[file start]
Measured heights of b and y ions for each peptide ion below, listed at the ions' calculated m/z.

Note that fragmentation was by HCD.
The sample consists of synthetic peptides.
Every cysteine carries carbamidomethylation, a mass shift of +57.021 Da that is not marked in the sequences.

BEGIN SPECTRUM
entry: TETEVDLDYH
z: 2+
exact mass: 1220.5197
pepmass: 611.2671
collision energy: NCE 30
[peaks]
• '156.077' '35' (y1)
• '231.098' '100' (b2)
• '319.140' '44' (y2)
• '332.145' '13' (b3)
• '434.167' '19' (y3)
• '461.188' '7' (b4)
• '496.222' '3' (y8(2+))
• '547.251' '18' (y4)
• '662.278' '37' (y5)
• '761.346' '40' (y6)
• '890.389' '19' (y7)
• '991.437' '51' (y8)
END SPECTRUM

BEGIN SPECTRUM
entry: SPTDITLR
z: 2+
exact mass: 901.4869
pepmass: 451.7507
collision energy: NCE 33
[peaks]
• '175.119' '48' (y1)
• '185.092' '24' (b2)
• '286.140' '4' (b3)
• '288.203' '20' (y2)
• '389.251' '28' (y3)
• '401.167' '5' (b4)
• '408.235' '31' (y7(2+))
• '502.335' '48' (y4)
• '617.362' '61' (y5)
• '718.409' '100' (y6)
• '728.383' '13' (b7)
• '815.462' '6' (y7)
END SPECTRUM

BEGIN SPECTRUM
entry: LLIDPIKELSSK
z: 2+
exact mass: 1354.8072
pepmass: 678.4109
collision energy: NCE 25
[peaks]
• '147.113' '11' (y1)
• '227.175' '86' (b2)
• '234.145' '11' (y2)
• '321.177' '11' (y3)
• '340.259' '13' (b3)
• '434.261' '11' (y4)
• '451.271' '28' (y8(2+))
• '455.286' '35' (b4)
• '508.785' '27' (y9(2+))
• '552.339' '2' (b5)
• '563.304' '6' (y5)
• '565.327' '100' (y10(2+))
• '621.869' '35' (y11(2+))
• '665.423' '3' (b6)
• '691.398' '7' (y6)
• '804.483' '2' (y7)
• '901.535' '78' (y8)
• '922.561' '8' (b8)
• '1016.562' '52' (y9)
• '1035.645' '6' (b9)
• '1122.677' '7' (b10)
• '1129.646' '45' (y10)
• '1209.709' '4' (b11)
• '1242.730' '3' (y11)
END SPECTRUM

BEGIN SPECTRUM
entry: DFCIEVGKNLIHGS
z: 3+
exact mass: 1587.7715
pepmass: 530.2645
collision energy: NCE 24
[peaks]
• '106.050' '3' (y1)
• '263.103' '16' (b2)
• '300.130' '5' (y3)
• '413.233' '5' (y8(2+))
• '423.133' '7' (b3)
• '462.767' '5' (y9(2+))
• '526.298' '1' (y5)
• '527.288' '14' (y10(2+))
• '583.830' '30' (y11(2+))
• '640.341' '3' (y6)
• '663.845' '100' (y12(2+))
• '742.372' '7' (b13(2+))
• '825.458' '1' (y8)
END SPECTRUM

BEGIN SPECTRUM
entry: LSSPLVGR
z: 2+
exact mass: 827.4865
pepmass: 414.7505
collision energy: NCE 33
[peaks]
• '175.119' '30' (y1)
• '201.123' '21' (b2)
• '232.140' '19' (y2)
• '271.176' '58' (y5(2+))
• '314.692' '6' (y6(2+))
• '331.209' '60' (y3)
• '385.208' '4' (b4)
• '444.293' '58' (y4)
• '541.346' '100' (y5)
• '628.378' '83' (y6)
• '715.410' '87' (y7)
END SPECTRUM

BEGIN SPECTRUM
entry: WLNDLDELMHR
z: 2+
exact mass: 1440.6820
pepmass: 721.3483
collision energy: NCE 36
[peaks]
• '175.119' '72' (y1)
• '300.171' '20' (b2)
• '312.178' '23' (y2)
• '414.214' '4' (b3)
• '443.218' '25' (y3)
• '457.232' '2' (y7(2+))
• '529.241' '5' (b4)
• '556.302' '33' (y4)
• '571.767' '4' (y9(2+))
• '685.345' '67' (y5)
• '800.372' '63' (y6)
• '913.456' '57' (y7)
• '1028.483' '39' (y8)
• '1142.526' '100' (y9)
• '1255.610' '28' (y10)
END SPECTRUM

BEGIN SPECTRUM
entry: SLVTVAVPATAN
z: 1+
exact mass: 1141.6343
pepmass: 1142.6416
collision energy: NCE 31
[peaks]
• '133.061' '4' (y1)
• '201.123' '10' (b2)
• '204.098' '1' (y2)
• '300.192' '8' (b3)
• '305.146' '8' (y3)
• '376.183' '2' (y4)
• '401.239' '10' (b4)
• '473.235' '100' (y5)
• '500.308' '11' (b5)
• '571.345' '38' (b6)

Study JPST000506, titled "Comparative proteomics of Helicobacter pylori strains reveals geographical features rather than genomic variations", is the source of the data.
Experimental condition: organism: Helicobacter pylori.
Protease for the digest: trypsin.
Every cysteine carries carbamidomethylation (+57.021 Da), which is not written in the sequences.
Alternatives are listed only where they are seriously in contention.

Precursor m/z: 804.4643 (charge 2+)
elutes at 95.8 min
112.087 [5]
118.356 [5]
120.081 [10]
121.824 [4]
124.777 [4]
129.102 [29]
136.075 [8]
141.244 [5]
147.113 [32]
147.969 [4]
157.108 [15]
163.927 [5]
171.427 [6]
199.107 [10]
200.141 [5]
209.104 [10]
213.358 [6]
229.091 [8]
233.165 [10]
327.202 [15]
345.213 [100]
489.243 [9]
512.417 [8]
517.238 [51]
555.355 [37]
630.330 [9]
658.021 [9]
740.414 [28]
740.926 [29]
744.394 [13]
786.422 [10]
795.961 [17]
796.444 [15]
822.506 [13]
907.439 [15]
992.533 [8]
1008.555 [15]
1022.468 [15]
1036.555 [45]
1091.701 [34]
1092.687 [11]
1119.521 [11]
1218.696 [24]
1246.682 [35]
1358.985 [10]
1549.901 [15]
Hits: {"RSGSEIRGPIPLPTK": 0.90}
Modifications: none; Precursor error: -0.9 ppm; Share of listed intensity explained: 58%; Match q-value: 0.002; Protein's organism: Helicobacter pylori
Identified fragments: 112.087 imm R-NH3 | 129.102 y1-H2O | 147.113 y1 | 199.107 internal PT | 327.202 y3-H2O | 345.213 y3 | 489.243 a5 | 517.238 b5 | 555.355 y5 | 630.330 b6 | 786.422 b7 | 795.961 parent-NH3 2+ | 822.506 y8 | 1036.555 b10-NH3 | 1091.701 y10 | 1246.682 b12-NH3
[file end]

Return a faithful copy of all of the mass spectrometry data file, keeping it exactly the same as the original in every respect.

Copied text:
Measured heights of b and y ions for each peptide ion below, listed at the ions' calculated m/z.

Note that fragmentation was by HCD.
The sample consists of synthetic peptides.
Every cysteine carries carbamidomethylation, a mass shift of +57.021 Da that is not marked in the sequences.

BEGIN SPECTRUM
entry: TETEVDLDYH
z: 2+
exact mass: 1220.5197
pepmass: 611.2671
collision energy: NCE 30
[peaks]
• '156.077' '35' (y1)
• '231.098' '100' (b2)
• '319.140' '44' (y2)
• '332.145' '13' (b3)
• '434.167' '19' (y3)
• '461.188' '7' (b4)
• '496.222' '3' (y8(2+))
• '547.251' '18' (y4)
• '662.278' '37' (y5)
• '761.346' '40' (y6)
• '890.389' '19' (y7)
• '991.437' '51' (y8)
END SPECTRUM

BEGIN SPECTRUM
entry: SPTDITLR
z: 2+
exact mass: 901.4869
pepmass: 451.7507
collision energy: NCE 33
[peaks]
• '175.119' '48' (y1)
• '185.092' '24' (b2)
• '286.140' '4' (b3)
• '288.203' '20' (y2)
• '389.251' '28' (y3)
• '401.167' '5' (b4)
• '408.235' '31' (y7(2+))
• '502.335' '48' (y4)
• '617.362' '61' (y5)
• '718.409' '100' (y6)
• '728.383' '13' (b7)
• '815.462' '6' (y7)
END SPECTRUM

BEGIN SPECTRUM
entry: LLIDPIKELSSK
z: 2+
exact mass: 1354.8072
pepmass: 678.4109
collision energy: NCE 25
[peaks]
• '147.113' '11' (y1)
• '227.175' '86' (b2)
• '234.145' '11' (y2)
• '321.177' '11' (y3)
• '340.259' '13' (b3)
• '434.261' '11' (y4)
• '451.271' '28' (y8(2+))
• '455.286' '35' (b4)
• '508.785' '27' (y9(2+))
• '552.339' '2' (b5)
• '563.304' '6' (y5)
• '565.327' '100' (y10(2+))
• '621.869' '35' (y11(2+))
• '665.423' '3' (b6)
• '691.398' '7' (y6)
• '804.483' '2' (y7)
• '901.535' '78' (y8)
• '922.561' '8' (b8)
• '1016.562' '52' (y9)
• '1035.645' '6' (b9)
• '1122.677' '7' (b10)
• '1129.646' '45' (y10)
• '1209.709' '4' (b11)
• '1242.730' '3' (y11)
END SPECTRUM

BEGIN SPECTRUM
entry: DFCIEVGKNLIHGS
z: 3+
exact mass: 1587.7715
pepmass: 530.2645
collision energy: NCE 24
[peaks]
• '106.050' '3' (y1)
• '263.103' '16' (b2)
• '300.130' '5' (y3)
• '413.233' '5' (y8(2+))
• '423.133' '7' (b3)
• '462.767' '5' (y9(2+))
• '526.298' '1' (y5)
• '527.288' '14' (y10(2+))
• '583.830' '30' (y11(2+))
• '640.341' '3' (y6)
• '663.845' '100' (y12(2+))
• '742.372' '7' (b13(2+))
• '825.458' '1' (y8)
END SPECTRUM

BEGIN SPECTRUM
entry: LSSPLVGR
z: 2+
exact mass: 827.4865
pepmass: 414.7505
collision energy: NCE 33
[peaks]
• '175.119' '30' (y1)
• '201.123' '21' (b2)
• '232.140' '19' (y2)
• '271.176' '58' (y5(2+))
• '314.692' '6' (y6(2+))
• '331.209' '60' (y3)
• '385.208' '4' (b4)
• '444.293' '58' (y4)
• '541.346' '100' (y5)
• '628.378' '83' (y6)
• '715.410' '87' (y7)
END SPECTRUM

BEGIN SPECTRUM
entry: WLNDLDELMHR
z: 2+
exact mass: 1440.6820
pepmass: 721.3483
collision energy: NCE 36
[peaks]
• '175.119' '72' (y1)
• '300.171' '20' (b2)
• '312.178' '23' (y2)
• '414.214' '4' (b3)
• '443.218' '25' (y3)
• '457.232' '2' (y7(2+))
• '529.241' '5' (b4)
• '556.302' '33' (y4)
• '571.767' '4' (y9(2+))
• '685.345' '67' (y5)
• '800.372' '63' (y6)
• '913.456' '57' (y7)
• '1028.483' '39' (y8)
• '1142.526' '100' (y9)
• '1255.610' '28' (y10)
END SPECTRUM

BEGIN SPECTRUM
entry: SLVTVAVPATAN
z: 1+
exact mass: 1141.6343
pepmass: 1142.6416
collision energy: NCE 31
[peaks]
• '133.061' '4' (y1)
• '201.123' '10' (b2)
• '204.098' '1' (y2)
• '300.192' '8' (b3)
• '305.146' '8' (y3)
• '376.183' '2' (y4)
• '401.239' '10' (b4)
• '473.235' '100' (y5)
• '500.308' '11' (b5)
• '571.345' '38' (b6)

Study JPST000506, titled "Comparative proteomics of Helicobacter pylori strains reveals geographical features rather than genomic variations", is the source of the data.
Experimental condition: organism: Helicobacter pylori.
Protease for the digest: trypsin.
Every cysteine carries carbamidomethylation (+57.021 Da), which is not written in the sequences.
Alternatives are listed only where they are seriously in contention.

Precursor m/z: 804.4643 (charge 2+)
elutes at 95.8 min
112.087 [5]
118.356 [5]
120.081 [10]
121.824 [4]
124.777 [4]
129.102 [29]
136.075 [8]
141.244 [5]
147.113 [32]
147.969 [4]
157.108 [15]
163.927 [5]
171.427 [6]
199.107 [10]
200.141 [5]
209.104 [10]
213.358 [6]
229.091 [8]
233.165 [10]
327.202 [15]
345.213 [100]
489.243 [9]
512.417 [8]
517.238 [51]
555.355 [37]
630.330 [9]
658.021 [9]
740.414 [28]
740.926 [29]
744.394 [13]
786.422 [10]
795.961 [17]
796.444 [15]
822.506 [13]
907.439 [15]
992.533 [8]
1008.555 [15]
1022.468 [15]
1036.555 [45]
1091.701 [34]
1092.687 [11]
1119.521 [11]
1218.696 [24]
1246.682 [35]
1358.985 [10]
1549.901 [15]
Hits: {"RSGSEIRGPIPLPTK": 0.90}
Modifications: none; Precursor error: -0.9 ppm; Share of listed intensity explained: 58%; Match q-value: 0.002; Protein's organism: Helicobacter pylori
Identified fragments: 112.087 imm R-NH3 | 129.102 y1-H2O | 147.113 y1 | 199.107 internal PT | 327.202 y3-H2O | 345.213 y3 | 489.243 a5 | 517.238 b5 | 555.355 y5 | 630.330 b6 | 786.422 b7 | 795.961 parent-NH3 2+ | 822.506 y8 | 1036.555 b10-NH3 | 1091.701 y10 | 1246.682 b12-NH3